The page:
15. Eliminating half the relief on the 40% banding, and we're halfway. So too though has the 10% automatic wear and tear allowance.
  16. I've heard stories of German landlords building balconies on the side of building to seal the deal with a tenant. Can you imagine that here?
  17. Have you a summary of those buildings of identical construction that remained upright after more intense and serious fires? Here's a slimmer building that fell into it's own footprint: http://www.internationalskeptics.com/forums/showthread.php?t=199290. That's also a good place to go and chat about your feelings on 911. Would a building that is over 40 years old be considered modern? I have many friends and some family in civil engineering and none of them think it was some crazy conspiracy. If the building was full of sensitive documents regarding the budget spending then why wouldn't they just label them top secret and hide them? Surely blowing up a building risks scattering papers all over the place? Have you ever tried to burn boxes full of file paper? Doesn't work. You'd be better hiring illiterate immigrants to shred the lot. But that's just how I'd do it. Some Americans can be a little over enthusiastic with the gung-ho approach but to demolish several skyscrapers which, no matter how careful and quiet they tried to be, would attract some attention strikes me as a poorly thought out plan. This thread is about Agenda 21 - or at least it was until Beary started up and blew the tin foil hat brigade away on a tangent. Not that it's not entertaining Beary! The most tenuous link between 911 and house prices is that the business cycles was slipping into a mild recession at that point (widely viewed as the reason for the timing) and the FED replied with dirt cheap money in the immediate aftermath. Ironically part of the 2008 GFC might be attributed to this. I assume that's where you were going but just taking us on the scenic route? Agenda 21 is not a conspiracy as Beary suggests. It doesn't meet the definition.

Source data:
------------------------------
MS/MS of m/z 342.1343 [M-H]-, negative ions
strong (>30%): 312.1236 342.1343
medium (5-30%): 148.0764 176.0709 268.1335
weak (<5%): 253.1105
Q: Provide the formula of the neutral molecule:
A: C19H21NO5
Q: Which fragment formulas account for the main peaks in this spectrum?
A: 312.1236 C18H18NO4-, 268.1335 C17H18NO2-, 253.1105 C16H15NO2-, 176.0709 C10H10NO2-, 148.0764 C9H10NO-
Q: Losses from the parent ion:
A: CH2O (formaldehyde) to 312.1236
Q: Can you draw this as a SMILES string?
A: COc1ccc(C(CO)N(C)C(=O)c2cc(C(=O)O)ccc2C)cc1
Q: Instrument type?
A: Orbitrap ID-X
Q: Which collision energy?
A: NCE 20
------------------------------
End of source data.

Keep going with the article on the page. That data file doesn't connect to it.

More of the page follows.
18. Disagree - in my company some of the sales guys have basics closing on six figures and they would expect to get the same again in commissions. The lowest paid are on very good basics. Estate agents are probably on FA basics and 'earning' even less in commission. Depends on the industry I guess. Gotta pay minimum wage though which with 260 working days at 7.5 hours is just shy of £14.5k. Car sales people though can and do earn q decent whack, esp if working for the more prestigious brands. https://www.glassdoor.co.uk/Salaries/sales-representative-salary-SRCH_KO0,20.htm Average base pay for sales role is circa £35k but happy to read any other sources you might have? Sales get a hard time but it's a job I wouldn't do again - constant pressure, a lot is out of your control and the highs are high but the lows are low. Job insecurity vs a role that is not direct results output driven.
  19. I think several have listed them on this forum before but: Zero interest rates (government backed fixed for 25 year mortgages) MIRAS Tightening of planning/making new houses more expensive to build Relaxing immigration post Brexit (that's if anything ever changes, "plus ca change, plus c'est la meme chose" as they say) Repeal of S24 or suitable loopholes or test cases found against it More HTB More FFL Liar loans Abolition of SDLT, or at least the surcharge Allowing inflation out of the tube for a period (tricky to get back in afterwards though) More tax reliefs for FTBs (I think the USA had one where you got your last 12 months of tax refunded when you bought a house! Not that I'm hoping for these but I'm just wanting to stay realistic. I've underestimated the lengths they'll go to before is all I'm saying.